It's a true time capsule opportunity to see our city as it was exactly 50 years ago. And it came at a special time for Nashville as this was the first presidential trip to our city in 27 years (in an era when presidential trips were rarer than they are today).
And here's what I mean about a second show. Following each weekend's showing of INSIDE POLITICS on NEWSCHANNEL5 PLUS we will be airing immediately following the entire WLAC-TV special report (as it was seen that day, May 18, 1963).
My deepest thanks to Vanderbilt University Library's Special Collections Division for making this show available and allowing its airing. I didn't know this material existed until I began doing research about this topic a few weeks ago. It is a real jewel of a historical find and I hope you will enjoy watching it as much I as I have!
INSIDE POLITICS can be seen several times each weekend on the NEWSCHANNEL5 NETWORK. Our air times include 5:00 a.m. Sunday on the main channel, WTVF-TV NEWSCHANNEL5. We are also on NEWSCHANNEL5 PLUS at 7:00 p.m. Friday, 5:00 a.m. & 5:30 p.m., Saturday, and 5:00 a.m. & 12:30 p.m., Sunday. THE PLUS is on Comcast Cable channel 250, Charter Cable channel 150 and NEWSCHANNEL5's over-the-air digital channel. For those outside Nashville or who don't have cable access, portions of INSIDE POLITICS interviews are later posted on NEWSCHANNEL5.com.
And don't forget the 1963 WLAC-TV special on JFK's visit will air immediately following each INSIDE POLITICS broadcast this weekend on NEWSCHANNEL5 PLUS.
So mark down those airtimes and watch us (or TiVo or DVR us) this weekend for sure!
It would not be appropriate for me to interview myself about the Kennedy visit, so I will use this column to share my thoughts and memories.
I went to the President's speech and saw his motorcade that day. I was 11 years old just finishing the fifth grade. It was a landmark day in my political awareness. Until I saw and heard it again the other day while reviewing the WLAC show, I didn't directly recall anything he said that day at Vanderbilt. Frankly, at that age, most of what he said probably went right over my head, especially how he responded so deftly in his remarks (without mentioning any names) to the racist actions of then Governor George Wallace of Alabama, who he shared the podium with later that day at a 30th anniversary celebration of the founding of the Tennessee Valley Authority in Alabama.
That's pretty high drama stuff that I didn't fully understand or appreciate at the time, although I can only imagine what would happen in the news cycle today with CNN, FOX and MSNBC if a similar situation developed between a sitting president and a governor. (Governor Wallace had called President Kennedy "a military dictator" just days before his trip to the South).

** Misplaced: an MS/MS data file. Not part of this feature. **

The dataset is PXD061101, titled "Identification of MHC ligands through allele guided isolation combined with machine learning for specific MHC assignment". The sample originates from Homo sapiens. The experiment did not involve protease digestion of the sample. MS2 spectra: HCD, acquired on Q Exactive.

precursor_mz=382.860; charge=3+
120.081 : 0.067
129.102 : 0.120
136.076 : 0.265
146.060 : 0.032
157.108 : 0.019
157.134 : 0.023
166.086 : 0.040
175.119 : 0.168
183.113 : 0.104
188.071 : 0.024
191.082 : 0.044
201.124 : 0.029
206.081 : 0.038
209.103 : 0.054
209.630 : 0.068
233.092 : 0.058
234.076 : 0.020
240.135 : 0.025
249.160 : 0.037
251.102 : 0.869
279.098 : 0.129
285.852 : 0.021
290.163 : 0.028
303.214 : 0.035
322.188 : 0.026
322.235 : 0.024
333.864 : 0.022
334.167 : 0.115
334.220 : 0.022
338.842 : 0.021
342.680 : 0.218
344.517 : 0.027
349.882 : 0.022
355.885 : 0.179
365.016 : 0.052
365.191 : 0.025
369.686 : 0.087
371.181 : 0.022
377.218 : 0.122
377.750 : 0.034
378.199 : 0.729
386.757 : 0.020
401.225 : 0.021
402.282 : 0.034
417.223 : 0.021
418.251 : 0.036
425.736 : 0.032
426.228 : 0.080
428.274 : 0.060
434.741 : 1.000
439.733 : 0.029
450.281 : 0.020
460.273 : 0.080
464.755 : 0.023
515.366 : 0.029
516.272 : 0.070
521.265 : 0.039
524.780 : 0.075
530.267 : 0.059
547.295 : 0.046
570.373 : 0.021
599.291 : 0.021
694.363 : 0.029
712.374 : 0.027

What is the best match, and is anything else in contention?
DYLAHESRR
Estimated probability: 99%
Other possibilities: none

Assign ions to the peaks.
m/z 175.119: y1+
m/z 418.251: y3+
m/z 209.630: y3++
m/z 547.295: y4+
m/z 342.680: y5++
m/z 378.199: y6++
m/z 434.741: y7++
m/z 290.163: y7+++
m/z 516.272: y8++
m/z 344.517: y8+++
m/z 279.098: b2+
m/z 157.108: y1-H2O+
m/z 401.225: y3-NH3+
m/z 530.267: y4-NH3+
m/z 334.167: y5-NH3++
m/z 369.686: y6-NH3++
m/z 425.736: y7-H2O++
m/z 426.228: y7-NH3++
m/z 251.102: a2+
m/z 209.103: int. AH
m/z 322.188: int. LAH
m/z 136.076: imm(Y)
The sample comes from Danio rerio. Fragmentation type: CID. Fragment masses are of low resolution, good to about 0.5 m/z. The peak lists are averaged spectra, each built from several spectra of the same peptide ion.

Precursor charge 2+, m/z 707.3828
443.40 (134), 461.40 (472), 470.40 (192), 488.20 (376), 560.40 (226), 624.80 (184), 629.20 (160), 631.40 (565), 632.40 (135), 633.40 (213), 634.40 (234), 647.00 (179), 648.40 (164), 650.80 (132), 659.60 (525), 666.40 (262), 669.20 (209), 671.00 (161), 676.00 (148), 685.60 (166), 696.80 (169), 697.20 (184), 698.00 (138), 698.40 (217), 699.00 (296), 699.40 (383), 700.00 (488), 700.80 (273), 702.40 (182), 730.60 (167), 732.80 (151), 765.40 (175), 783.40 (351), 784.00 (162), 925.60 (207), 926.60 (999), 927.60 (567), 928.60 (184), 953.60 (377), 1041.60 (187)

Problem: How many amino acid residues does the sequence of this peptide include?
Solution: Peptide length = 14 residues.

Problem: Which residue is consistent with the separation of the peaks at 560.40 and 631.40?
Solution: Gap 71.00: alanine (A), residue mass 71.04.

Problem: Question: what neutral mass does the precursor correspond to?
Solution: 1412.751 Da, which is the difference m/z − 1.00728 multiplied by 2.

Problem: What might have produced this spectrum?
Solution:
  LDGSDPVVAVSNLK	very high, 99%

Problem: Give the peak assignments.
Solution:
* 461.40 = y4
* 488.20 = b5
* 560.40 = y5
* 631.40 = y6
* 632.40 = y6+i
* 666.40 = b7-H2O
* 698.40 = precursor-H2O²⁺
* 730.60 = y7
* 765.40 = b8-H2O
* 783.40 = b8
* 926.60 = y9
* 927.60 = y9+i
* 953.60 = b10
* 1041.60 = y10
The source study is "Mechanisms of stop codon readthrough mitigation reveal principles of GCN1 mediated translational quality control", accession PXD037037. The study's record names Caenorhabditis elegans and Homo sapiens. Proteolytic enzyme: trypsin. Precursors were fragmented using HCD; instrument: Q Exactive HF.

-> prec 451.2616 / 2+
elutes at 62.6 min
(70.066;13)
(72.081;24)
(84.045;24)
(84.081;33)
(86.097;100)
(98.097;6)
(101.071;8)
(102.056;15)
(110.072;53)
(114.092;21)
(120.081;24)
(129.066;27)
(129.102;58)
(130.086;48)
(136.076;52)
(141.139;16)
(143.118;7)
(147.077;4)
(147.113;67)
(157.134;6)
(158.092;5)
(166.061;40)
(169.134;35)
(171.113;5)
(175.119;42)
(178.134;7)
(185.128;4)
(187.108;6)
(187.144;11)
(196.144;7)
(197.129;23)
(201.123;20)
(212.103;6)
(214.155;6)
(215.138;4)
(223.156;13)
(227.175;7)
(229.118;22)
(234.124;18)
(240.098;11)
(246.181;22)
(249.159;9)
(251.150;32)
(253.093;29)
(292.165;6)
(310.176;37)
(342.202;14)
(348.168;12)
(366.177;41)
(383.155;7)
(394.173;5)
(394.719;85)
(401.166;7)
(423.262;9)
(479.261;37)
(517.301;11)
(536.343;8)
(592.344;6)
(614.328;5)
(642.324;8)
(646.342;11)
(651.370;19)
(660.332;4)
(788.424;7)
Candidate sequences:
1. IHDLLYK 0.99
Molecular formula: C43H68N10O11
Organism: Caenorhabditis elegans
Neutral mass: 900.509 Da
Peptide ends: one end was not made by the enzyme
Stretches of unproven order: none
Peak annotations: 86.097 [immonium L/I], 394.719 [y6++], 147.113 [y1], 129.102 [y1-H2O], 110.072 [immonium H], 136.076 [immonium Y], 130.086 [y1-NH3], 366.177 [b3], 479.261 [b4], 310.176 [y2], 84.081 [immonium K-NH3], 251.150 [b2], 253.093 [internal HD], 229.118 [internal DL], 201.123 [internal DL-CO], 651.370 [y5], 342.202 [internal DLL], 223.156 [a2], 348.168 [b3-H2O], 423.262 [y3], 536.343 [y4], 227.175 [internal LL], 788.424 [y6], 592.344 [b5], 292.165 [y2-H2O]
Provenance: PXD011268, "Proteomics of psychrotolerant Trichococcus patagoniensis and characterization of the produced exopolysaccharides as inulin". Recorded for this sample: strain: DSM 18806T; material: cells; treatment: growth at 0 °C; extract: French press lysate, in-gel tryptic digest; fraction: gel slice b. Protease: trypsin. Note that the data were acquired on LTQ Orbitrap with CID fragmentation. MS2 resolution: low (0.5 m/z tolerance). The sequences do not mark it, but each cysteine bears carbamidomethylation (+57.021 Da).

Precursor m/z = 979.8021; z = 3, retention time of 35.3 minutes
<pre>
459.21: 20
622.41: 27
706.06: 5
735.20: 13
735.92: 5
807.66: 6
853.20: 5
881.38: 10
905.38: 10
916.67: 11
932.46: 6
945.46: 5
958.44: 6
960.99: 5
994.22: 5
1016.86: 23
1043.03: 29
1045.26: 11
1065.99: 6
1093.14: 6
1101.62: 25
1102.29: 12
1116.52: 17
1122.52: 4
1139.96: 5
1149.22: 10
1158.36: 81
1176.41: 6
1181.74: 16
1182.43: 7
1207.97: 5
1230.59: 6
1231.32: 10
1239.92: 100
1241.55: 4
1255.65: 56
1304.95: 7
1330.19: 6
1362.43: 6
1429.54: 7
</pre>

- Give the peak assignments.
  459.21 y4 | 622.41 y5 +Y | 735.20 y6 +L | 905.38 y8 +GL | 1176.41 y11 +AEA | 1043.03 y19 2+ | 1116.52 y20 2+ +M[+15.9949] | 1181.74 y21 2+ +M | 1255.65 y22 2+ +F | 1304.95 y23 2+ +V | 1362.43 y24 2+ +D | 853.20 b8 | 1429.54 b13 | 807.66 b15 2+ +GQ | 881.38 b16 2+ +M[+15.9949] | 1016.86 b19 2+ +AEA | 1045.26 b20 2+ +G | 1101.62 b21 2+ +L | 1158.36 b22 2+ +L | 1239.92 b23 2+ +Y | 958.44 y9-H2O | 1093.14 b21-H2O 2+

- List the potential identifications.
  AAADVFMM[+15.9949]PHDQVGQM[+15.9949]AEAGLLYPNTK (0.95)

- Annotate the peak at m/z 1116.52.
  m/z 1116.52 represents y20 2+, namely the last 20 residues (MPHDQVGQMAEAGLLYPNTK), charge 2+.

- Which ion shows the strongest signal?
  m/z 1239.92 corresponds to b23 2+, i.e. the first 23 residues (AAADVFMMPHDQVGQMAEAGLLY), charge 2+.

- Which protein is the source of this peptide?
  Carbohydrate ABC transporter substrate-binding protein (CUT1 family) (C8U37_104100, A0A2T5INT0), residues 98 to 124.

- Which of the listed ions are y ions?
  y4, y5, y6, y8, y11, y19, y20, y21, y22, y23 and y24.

For me on May 18, 1963, I was completely focused on being just a few hundred yards away from the President, who like any Irish Catholic kid in those days, was my biggest hero. My Dad and two brothers were excited too. We lived close to the Vanderbilt Stadium and walked down to see JFK, leaving my mom and three sisters (ages 4, 2 and 1) at home.
But that was not the end of it. Hurrying home we joined my mothers and sisters and walked to the top of our street (Sunset Place and 21st Avenue South) where the president's motorcade went by. We made it just in time, in part because the President stopped his limo to get out and shake hands with my teachers and all the other Sisters of Mercy who had gathered to greet him in front of the old Saint Bernard Convent.
I know how thrilled the Sisters were. Heck, we had gotten out of classes all day back in January, 1961 just so we could watch President Kennedy be sworn into office. My Dad was thrilled too on May 18. He swore until the day he died that as the President's car went by, JFK looked right at him, and my sister JoAnn who he was holding in his arms, smiled and waved.
Maybe that's why I wanted to do something about the presidential visit: to remember my Mom and Dad and a time of innocence in my life and the nation's that surely seems so very long ago as we think back 50 years.